Social Privacy on Facebook
A cross-sectional survey analyzing awareness among university students in the Netherlands
Social privacy originates from the user’s knowledge and strategies to control their personal information shared on social network sites. Social network sites have changed the patterns of disclosure and dissemination practices of personal information. Being aware of social privacy is a condition that has became significant in our lives, along with the ubiquitous presence of social network sites. Social privacy consists of any set of circumstances involving the control of personal information disclosed on social network sites over exercises of surveillance happening between individuals. Recent studies illustrate that social privacy is a great concern for the majority of social network site users. The aim of this thesis is to examine the extent of social privacy awareness among university students in the Netherlands, along with the questions of what students disclose on their Facebook profiles and to which audience they disclose. The use of personal information disclosure and visibility strategies has been examined in detail using a quantitative approach. A cross-sectional survey is conducted through random sampling of the students studying in the Netherlands (N = 176). The results showed that social privacy awareness has a strong association with negative social network site experiences and a less strong association with the use of technological privacy tools and intensity of Facebook use. Contrary to general expectations, undesired visibility and surveillance are a great privacy concern for most students. After all, the university students in the Netherlands are aware of social privacy to various extents, depending on other variables; the associations with default privacy settings and negative experiences are found to be substantial. Future research is recommended to assess the in-depth relationship between personal information disclosure and social surveillance by way of individualized items and consistent questions. This will need to examine information sharing motivations and the concerns of surveillance practices.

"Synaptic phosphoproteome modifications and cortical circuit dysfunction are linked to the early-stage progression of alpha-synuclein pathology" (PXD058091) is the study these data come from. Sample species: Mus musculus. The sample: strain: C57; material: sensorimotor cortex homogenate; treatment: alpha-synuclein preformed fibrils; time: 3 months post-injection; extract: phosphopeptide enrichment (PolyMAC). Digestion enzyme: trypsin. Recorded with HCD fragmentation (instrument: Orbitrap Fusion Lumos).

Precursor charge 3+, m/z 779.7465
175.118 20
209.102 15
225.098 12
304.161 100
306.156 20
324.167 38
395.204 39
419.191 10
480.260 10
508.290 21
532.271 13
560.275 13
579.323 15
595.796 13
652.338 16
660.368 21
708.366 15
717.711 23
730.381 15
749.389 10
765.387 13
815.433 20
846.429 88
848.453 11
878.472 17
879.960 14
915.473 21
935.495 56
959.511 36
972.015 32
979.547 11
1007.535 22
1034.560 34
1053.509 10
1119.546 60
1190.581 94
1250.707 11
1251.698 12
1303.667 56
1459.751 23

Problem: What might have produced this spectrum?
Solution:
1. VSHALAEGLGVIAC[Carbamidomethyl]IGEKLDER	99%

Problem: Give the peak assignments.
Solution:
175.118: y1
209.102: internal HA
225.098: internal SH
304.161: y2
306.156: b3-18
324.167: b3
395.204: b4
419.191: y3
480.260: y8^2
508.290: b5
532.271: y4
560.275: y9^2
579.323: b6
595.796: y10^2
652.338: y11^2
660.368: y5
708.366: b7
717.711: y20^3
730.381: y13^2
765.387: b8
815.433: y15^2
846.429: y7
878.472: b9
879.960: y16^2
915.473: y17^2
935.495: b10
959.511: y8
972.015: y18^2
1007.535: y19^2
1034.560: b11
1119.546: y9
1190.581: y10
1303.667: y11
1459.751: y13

|Keywords||media, culture, society, social, privacy, surveillance, disclosure, visibility|
|Thesis Advisor||J.S. Lee, D.D. Dumitrica|
|Series||Media, Culture & Society|
M. Yazici. (2017, October 9). Social Privacy on Facebook. Media, Culture & Society. Retrieved from http://hdl.handle.net/2105/39701